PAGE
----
Christmas Message 2020

Christmas Message 2020

https://youtu.be/MHNYgOg_Y08
Even for John something more than sight was required, the assent of faith. As it was in the days of John, so also is it for us.   Click To Tweet

“Are you the one who is to come, or shall we look for another?” (Lk 7:20b)

This is the question posed to Our Lord by St. John the Baptist.  It is not a verse we usually associate with Christmas, but as we continue to live in these most unusual times an unusual reference seems most fitting.

Though it is not a saying we immediately associate with Christmas, it is found in the Church’s preparation for Christmas in one of the Gospels of the Third Week of Advent.

What an interesting question it is; interesting not because of its content but because of the one who raises it.

Who, more than John the Baptist, should have known who Jesus was?  Was he not the herald of the Messiah who baptized him in the River Jordan?  Was he not the vox clamantis in deserto, the voice crying out in the wilderness?  Was he not the one who stated emphatically, whom you suppose me to be, I am not he; but who comes after me, the strap of his sandals I am not worthy to loosen?

Yet even John needed assurance, reassurance, that the time had come and the promise fulfilled.  Even for John something more than sight was required, the assent of faith.

As it was in the days of John, so also is it for us.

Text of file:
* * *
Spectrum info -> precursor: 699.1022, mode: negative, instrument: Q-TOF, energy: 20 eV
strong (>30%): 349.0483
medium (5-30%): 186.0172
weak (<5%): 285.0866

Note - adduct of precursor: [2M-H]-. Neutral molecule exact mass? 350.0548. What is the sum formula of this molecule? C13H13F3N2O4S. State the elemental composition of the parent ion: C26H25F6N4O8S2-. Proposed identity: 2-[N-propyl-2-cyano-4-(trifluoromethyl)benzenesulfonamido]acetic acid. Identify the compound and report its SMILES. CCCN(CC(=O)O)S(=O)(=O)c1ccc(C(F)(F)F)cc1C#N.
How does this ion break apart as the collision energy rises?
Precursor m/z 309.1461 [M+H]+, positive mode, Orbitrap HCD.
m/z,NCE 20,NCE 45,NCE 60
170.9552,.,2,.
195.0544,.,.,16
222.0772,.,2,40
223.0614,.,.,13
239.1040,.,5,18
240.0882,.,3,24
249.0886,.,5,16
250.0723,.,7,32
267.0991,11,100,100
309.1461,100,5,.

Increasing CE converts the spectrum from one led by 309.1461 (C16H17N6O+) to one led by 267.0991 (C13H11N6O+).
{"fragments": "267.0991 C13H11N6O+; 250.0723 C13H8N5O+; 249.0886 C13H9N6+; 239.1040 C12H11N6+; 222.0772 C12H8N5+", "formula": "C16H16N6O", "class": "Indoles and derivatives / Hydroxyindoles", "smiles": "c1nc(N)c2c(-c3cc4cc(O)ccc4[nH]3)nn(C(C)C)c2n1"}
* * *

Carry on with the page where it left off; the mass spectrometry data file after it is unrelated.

Those who awaited the Messiah’s first coming were filled with expectation, but their expectation was colored by their perceptions, perceptions shaped by their experiences.  So entrenched were those perceptions that they caused many to ultimately reject the Messiah because his appearance was so radically different from anything they might have imagined.

We who long for the Messiah’s return also live in expectation, expectation colored by our perceptions and perceptions shaped by our experiences.  We must learn from our forefathers in faith to step out of our perceptions and to allow the Messiah to enter and rule on his own terms, even when this is difficult to perceive.

And that is what we celebrate at Christmas, the mysterious, meek, humble and hidden arrival of the Savior of the World!

Unbeknownst to the powers ruling the ancient world—wreaking havoc and shedding innocent blood—unto us a Child is born in a cave in Bethlehem and the government was placed upon his shoulders.  Ignored by the powers ruling the world in our times—wreaking havoc and shedding innocent blood—unto us a Son is given who continues to reign as Prince of Peace in the hearts of those who believe and receive him.

At Sycamore Trust, hope and trust in the ineffable beauty, wisdom, truth and power of this Child continue to sustain us as we strive to bear faithful witness to him at our beloved University of Notre Dame.  We are not daunted by the chaos, confusion, scandal or shame we so often see in the world around us, for we recall that it was precisely into this and to deliver us from it that this Child was born.

We take this time to thank each and every one of you who has joined us in our mission of bearing faithful and humble witness to this Child, a King, born in a stable, protected by a Carpenter, and nestled in the arms of Notre Dame, Our Mother.

In these most unusual and extraordinary times, we wish you a very Blessed and Merry Christmas from Sycamore Trust!

Rev. John Raphael. ’89
Sycamore Trust Board Member

“Preaching of Saint John the Baptist” by Jacob (Jacques) de Gheyn II (1565-1629). Kunsthistorisches Museum (Art History Museum) in Vienna.
O Come O Come Emmanuel, Benedictines of Mary, Queen of Apostles, Advent at Ephesus